Jones gives a painfully vivid account of the plundering of African tribes, the Middle Passage, and the conditions of slaves in their new land, “exposed for sale like horses and cattle upon the wharves; or like bales of good.” He describes the “different modes of torture by means of the whip, the screw, the pincers, and the red hot iron . . . by inhuman overseers . . . deaf to the cries and shrieks of their agonizing slaves” (Pinn, 40).
He admits that “it has always been a mystery, why the impartial Father of the human race should have permitted the transportation of so many millions of our fellow creatures to this country, to endure all the miseries of slavery.” He does not know.
But instead of assuming God was helpless, or evil, or unwise, or non-existent, he assumes an all-wise, divine purpose, even if it is beyond our comprehension. He conjectures:
Perhaps his design was that a knowledge of the gospel might be acquired by some of their descendants, in order that they might become qualified to be the messengers of it, to the land of their fathers. Let this thought animate us, when we are teaching our children to love and adore the name of the Redeemer. Who knows but that a Joseph may rise up among them, who shall be the instrument of feeding the African nations with the bread of life, and of saving them, not from earthly bondage, but from the more galling yoke of sin and Satan. (Pinn, 42)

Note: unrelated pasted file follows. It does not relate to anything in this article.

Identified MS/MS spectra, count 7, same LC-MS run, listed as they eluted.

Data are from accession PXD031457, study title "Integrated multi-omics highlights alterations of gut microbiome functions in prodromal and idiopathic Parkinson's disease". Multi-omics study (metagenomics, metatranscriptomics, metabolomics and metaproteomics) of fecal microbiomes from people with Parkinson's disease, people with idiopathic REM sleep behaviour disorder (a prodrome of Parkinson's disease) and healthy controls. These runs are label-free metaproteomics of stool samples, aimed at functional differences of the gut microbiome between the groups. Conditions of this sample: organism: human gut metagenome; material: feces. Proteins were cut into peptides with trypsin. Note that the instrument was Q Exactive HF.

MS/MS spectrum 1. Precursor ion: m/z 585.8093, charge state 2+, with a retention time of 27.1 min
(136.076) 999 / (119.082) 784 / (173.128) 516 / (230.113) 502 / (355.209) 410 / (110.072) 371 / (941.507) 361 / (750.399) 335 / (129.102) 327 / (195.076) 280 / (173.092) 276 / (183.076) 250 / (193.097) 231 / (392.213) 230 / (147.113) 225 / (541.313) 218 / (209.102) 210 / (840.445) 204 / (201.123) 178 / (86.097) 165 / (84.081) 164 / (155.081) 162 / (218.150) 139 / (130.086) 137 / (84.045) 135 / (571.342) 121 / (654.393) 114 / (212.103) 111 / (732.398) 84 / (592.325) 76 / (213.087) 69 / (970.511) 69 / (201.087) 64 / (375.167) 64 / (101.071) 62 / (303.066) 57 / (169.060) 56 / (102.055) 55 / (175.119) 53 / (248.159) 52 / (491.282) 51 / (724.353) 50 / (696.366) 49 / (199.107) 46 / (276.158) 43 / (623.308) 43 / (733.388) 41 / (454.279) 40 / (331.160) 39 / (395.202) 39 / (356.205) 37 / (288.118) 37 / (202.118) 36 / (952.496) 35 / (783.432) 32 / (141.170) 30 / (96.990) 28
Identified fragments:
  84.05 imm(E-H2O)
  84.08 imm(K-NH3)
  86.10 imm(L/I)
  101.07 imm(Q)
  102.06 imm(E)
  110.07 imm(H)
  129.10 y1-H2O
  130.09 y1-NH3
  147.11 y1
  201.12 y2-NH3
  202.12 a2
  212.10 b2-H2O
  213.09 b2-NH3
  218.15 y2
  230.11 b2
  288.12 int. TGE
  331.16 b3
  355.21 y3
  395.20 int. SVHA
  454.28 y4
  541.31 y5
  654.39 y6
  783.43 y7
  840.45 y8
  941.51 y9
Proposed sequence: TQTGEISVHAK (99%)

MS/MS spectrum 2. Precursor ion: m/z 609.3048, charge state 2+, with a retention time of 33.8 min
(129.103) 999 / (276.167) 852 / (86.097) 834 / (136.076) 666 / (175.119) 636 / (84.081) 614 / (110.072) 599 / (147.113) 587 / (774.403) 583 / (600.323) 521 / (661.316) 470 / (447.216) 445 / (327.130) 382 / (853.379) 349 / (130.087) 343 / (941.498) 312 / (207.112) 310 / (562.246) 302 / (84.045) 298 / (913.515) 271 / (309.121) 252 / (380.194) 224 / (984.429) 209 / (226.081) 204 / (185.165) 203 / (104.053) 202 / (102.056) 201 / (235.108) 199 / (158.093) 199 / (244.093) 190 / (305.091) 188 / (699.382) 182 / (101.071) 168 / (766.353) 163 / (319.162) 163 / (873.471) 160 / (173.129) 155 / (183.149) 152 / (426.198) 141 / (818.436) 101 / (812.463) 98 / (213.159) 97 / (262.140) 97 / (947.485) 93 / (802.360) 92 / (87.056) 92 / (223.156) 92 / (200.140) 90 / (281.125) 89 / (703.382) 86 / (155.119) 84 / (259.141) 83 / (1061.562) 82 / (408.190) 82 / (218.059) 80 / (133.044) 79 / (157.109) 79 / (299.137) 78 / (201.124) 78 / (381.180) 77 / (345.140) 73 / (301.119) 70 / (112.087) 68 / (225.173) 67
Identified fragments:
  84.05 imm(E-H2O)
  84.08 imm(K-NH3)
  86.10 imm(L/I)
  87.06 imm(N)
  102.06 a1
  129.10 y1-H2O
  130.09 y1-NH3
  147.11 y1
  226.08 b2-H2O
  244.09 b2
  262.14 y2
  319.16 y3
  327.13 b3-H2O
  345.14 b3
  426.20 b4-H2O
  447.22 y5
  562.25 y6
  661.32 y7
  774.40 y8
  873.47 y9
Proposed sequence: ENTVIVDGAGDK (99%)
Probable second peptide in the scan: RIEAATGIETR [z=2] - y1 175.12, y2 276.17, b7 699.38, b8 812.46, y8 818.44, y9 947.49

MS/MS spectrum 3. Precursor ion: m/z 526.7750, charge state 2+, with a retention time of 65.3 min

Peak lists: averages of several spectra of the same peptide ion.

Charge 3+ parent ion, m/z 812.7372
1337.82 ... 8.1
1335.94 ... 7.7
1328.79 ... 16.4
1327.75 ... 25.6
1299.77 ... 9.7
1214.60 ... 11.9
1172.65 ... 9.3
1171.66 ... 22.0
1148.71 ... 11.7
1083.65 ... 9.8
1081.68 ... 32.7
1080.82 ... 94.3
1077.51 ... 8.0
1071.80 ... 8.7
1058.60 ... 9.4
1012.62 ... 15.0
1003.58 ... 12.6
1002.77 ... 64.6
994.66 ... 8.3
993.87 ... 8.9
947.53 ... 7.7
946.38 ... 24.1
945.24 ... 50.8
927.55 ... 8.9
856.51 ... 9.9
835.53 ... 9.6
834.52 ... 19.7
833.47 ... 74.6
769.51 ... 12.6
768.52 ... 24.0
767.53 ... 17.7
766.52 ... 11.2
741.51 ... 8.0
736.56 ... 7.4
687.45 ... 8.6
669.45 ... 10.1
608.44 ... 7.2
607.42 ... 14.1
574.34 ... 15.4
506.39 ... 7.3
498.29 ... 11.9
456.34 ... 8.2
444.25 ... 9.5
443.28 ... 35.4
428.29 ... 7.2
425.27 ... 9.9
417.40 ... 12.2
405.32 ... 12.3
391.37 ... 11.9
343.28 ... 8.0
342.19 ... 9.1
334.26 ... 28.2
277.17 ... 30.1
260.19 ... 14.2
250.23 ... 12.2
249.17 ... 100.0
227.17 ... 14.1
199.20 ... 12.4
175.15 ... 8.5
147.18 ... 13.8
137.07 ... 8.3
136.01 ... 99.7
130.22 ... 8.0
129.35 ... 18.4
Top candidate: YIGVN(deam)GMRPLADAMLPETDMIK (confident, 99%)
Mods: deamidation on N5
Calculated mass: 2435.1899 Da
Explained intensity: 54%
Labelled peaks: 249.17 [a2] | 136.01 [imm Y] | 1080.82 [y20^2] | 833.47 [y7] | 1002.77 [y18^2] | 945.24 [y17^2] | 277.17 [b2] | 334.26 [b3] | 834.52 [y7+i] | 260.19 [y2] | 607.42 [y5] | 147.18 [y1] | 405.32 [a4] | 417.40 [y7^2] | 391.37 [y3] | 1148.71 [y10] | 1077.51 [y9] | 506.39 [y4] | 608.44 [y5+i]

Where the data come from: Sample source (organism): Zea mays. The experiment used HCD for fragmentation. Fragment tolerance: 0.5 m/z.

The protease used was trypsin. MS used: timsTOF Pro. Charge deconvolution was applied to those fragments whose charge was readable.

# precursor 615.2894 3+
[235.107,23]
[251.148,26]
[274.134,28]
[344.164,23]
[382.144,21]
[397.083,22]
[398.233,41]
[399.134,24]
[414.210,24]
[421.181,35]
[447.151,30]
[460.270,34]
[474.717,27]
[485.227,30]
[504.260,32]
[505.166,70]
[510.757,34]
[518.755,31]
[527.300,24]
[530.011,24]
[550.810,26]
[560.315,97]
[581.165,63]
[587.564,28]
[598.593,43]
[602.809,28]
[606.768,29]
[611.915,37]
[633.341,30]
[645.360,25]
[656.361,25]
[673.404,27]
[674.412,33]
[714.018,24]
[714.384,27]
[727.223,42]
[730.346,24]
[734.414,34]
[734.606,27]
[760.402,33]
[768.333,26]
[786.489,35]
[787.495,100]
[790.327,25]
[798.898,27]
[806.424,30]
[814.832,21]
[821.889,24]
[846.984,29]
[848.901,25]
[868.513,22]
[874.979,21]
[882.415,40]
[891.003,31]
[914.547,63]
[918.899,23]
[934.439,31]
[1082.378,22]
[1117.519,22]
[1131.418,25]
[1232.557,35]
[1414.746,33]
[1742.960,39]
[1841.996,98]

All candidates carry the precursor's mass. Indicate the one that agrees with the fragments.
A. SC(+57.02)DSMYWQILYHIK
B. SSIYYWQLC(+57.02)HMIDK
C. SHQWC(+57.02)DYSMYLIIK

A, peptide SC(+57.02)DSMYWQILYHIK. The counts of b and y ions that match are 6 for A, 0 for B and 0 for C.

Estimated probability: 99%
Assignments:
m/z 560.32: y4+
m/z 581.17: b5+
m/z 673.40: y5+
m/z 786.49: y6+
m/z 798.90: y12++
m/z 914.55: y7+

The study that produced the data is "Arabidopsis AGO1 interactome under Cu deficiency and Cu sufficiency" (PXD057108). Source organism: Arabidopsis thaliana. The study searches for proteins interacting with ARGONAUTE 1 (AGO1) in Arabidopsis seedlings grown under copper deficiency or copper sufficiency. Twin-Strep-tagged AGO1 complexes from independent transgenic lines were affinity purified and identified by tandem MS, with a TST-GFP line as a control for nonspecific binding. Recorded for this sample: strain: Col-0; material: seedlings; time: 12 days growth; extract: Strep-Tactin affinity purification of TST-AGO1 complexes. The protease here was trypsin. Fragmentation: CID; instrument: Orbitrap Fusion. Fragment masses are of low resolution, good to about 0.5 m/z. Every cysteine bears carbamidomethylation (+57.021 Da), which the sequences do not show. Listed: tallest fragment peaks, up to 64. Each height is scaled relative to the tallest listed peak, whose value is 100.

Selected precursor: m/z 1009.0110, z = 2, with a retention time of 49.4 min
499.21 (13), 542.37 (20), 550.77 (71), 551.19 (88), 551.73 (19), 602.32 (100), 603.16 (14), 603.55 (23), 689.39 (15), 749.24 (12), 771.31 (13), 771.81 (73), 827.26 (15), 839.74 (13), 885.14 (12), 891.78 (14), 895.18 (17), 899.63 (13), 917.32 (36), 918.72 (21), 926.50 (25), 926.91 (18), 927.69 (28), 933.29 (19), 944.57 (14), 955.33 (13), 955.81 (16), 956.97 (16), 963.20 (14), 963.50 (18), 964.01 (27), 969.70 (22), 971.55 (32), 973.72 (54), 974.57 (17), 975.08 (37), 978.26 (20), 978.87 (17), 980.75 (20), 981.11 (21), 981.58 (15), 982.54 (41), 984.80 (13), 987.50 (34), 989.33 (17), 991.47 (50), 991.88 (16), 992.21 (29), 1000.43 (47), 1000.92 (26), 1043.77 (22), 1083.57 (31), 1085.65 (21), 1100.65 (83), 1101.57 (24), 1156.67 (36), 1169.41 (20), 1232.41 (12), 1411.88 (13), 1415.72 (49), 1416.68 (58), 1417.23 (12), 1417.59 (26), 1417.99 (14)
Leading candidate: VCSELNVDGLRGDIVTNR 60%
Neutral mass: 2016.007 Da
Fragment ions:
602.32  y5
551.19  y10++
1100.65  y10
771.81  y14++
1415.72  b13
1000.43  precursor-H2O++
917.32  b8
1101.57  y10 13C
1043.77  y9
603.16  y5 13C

Nineteen years later, Nathaniel Paul preached a message July 5, 1827, the day after slavery was abolished in the state of New York. Paul was the pastor of the first African American Baptist Church of Albany, New York. He is overflowing with thankfulness to “the all-wise disposer of events” (Pinn, 46). Slavery, he said, “the most pernicious and abominable of all enterprises, in which the depravity of human nature ever led man to engage. . . . Its visage is satanic, its origin the very offspring of hell, and in all cases its effects are grievous” (47–48).
So he is bold to ask God, why he permitted this:
And, oh thou immaculate God, be not angry with us while we come into this thy sanctuary, and make the bold inquiry in this thy holy temple, why it was that thou didst look on with the calm indifference of any unconcerned spectator, when thy holy law was violated, thy divine authority despised, and a portion of thine own creatures reduced to a state of mere vassalage and misery. (50)
And he hears God answer:
Hark! While he answers from on high hear him proclaiming from the skies — Be still, and know that I am God! Clouds and darkness are round about me; yet righteousness and judgment are the habitation of my throne. I do my will and pleasure in the heaven above, and in the earth beneath; it is my sovereign prerogative to bring good out of evil, and cause the wrath of man to praise me. (50)
What these three African American witnesses show is that two hundred years ago Big God Theology was indigenous to the African American Christian mind. It was not alien. What would have been alien is Anthony Pinn’s God-less African American humanism.
The African American recovery of this emphasis today is, therefore, not the mere echo of white, western, Big God awakenings. Instead, what’s happening, across numerous cultures and ethnicities and geographies, is that the all-sovereign God of the Bible is reasserting himself for the strength and joy of his people. And to protect us from theological ethnocentrism, he is simultaneously reminding us that he has done this before among our fathers — white and black. (And, no doubt, other ethnic groups, if I only knew the history better. But I leave that for others.)